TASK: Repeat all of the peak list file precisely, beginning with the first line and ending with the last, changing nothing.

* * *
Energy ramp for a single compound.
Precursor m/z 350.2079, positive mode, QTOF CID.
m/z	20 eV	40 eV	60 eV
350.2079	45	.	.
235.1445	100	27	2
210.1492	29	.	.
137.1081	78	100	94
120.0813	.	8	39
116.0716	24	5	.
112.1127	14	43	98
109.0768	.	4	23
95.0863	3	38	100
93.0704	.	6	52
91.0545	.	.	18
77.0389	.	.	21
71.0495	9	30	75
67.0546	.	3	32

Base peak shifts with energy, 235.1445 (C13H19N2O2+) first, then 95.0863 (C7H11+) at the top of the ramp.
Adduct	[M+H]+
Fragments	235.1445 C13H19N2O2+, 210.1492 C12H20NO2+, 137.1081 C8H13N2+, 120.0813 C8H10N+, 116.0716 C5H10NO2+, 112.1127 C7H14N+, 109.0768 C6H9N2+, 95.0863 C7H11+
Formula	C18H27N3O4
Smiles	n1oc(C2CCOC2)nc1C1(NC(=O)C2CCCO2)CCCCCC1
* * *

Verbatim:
Energy ramp for a single compound.
Precursor m/z 350.2079, positive mode, QTOF CID.
m/z	20 eV	40 eV	60 eV
350.2079	45	.	.
235.1445	100	27	2
210.1492	29	.	.
137.1081	78	100	94
120.0813	.	8	39
116.0716	24	5	.
112.1127	14	43	98
109.0768	.	4	23
95.0863	3	38	100
93.0704	.	6	52
91.0545	.	.	18
77.0389	.	.	21
71.0495	9	30	75
67.0546	.	3	32

Base peak shifts with energy, 235.1445 (C13H19N2O2+) first, then 95.0863 (C7H11+) at the top of the ramp.
Adduct	[M+H]+
Fragments	235.1445 C13H19N2O2+, 210.1492 C12H20NO2+, 137.1081 C8H13N2+, 120.0813 C8H10N+, 116.0716 C5H10NO2+, 112.1127 C7H14N+, 109.0768 C6H9N2+, 95.0863 C7H11+
Formula	C18H27N3O4
Smiles	n1oc(C2CCOC2)nc1C1(NC(=O)C2CCCO2)CCCCCC1